In fairness, this was around the time of Love and other planets, and the sound of a man singing about loss and love accompanied by a couple of bells and a harmonium or whatever probably doesn’t scream wedding. It’s a cracking album though. Homesongs and Takes have good tracks on them but Love and other planets is beautiful from start to finish.

We hired some dj equipment and all took it on turns to play our favourite songs in the end.


Adam and the Ants

  • Kings of the Wild Frontier
  • Prince Charming
  • Goody Two Shoes (7″ picture disc)

When David Bowie died, a lot of people shared stories about how seeing him on Top of the Pops when they were a child or young teenager changed their lives. The sight of a man dressed as a, well, as a David Bowie opened up new possibilities for them. Bowie broke barriers of gender and sexuality. He gave many people the courage and the freedom to experiment with their identity.

I was slightly too young to have my mind melted by David Bowie (though he did have a profound affect on my life, obvs, and we’ll get to that in time) but that doesn’t mean my mind has remained unmelted. I had never really thought about Adam Ant’s place in the melting process until this week but he may very well have been the person to kick things off for me. I was five when Prince Charming was released and the title track of that album, and Stand and Deliver, were as much a part of my childhood as LEGO or Star Wars or repeats of Huckleberry Finn on summer holiday mornings. They were just there, and the fact that they were sung by a man dressed as a, well, as an Adam Ant was just the way things were. I don’t think I thought about it. Adam Ant was no more unusual than C-3PO or Darth Vader. He was just a guy in a costume, being awesome, singing an awesome song about being a dandy highwayman. We’ve all been there. We’ve all done it. Nothing to see here.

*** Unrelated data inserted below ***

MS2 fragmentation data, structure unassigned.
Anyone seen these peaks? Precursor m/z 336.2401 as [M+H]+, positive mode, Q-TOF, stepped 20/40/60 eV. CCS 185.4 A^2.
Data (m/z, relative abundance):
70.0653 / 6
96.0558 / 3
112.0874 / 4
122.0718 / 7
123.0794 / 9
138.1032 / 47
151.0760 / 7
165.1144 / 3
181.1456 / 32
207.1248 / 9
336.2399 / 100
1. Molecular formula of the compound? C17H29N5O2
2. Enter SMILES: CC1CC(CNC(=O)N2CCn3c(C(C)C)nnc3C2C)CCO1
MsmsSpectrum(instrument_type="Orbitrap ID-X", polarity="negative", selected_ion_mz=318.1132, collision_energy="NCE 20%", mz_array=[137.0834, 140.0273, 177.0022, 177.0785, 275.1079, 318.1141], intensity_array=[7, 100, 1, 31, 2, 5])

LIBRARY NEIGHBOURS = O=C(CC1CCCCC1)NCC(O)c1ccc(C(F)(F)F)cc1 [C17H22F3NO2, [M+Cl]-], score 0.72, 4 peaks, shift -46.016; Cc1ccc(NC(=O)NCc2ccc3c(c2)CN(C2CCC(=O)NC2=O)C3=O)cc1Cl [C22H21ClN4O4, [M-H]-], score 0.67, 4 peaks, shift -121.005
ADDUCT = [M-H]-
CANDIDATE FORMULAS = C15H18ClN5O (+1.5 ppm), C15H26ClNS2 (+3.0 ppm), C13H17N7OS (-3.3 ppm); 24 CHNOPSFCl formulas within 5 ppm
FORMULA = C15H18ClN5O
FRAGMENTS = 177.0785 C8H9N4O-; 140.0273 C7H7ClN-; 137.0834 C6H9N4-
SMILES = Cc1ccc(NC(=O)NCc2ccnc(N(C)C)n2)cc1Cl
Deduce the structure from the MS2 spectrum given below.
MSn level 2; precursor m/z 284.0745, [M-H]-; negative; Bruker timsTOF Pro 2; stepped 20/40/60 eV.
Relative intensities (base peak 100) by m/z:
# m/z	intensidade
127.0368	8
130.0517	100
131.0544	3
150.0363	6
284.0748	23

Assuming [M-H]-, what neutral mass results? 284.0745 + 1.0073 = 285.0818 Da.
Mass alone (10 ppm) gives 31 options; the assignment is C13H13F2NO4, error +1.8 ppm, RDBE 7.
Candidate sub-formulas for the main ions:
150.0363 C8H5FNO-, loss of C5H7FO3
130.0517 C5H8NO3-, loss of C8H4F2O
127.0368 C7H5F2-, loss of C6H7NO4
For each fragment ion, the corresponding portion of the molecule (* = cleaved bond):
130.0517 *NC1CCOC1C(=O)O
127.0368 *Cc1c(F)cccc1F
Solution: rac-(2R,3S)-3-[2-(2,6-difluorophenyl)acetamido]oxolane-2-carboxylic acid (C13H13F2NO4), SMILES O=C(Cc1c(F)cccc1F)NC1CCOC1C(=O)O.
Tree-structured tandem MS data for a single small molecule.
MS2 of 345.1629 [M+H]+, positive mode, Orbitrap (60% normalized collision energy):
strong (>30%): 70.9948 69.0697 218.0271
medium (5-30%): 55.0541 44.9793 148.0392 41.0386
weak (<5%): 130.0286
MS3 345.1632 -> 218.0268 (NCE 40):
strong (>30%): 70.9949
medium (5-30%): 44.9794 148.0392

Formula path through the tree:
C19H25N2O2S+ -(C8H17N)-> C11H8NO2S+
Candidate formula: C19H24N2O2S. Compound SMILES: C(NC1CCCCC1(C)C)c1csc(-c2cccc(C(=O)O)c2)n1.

Maybe Adam Ant set off a chain of events in my brain that led to me going to Walsall to buy records as a teenager in ripped jeans and a lime-green mohair cardigan and maybe he didn’t. There was a lot going on in my mind back then. It would be impossible to entangle all of it. I’m not sure it would be healthy to try. He definitely had some sort of influence on me though; for a long time the words ridicule is nothing to be scared of would have made an excellent logo for at least three quarters of my wardrobe. I owe him some debt, however undefinable it is.

As for the music, well, the singles have definitely aged better than some of the album tracks. Eight out of twenty two tracks from the two albums have made the cut to my ipod, most of them are singles, all of them are awesome. I find myself squirming with embarrassment when he tries to rap or sings about sex as he tends to increasingly do on later tracks on Prince Charming but Dog Eat Dog, Kings of the Wild Frontier, Prince Charming itself, these are things of beauty.

Action Swingers

  • More Fast Numbers

Action Swingers are rubbish. More Fast Numbers is rubbish. It’s all so male and stupid and stupidly male. Two out of five songs rhyme ‘disease’ with ‘on your knees’. When I bought it I was sixteen or seventeen and probably thought it was edgy, then, over time, I probably thought I was enjoying it ironically. It’s shite though, and I know that now, so why is it still smelling up my record collection?

In her book, The Life-Changing Magic of Tidying Up, Marie Kondo recommends you should hold your possessions one by one and ask yourself whether they “spark joy”. More Fast Numbers does not spark joy. It doesn’t spark anything. It blows. I should have got rid years ago.

But it’s difficult, isn’t it, getting rid of records? They connect with a part of our life that has gone forever. They are a doorway to our past. If you get rid of a record, especially one you are unlikely to hear ever again if you do, are you throwing away a piece of yourself? Keep it. Keep the memories alive.

I’m getting rid of More Fast Numbers though, because it is bollocks.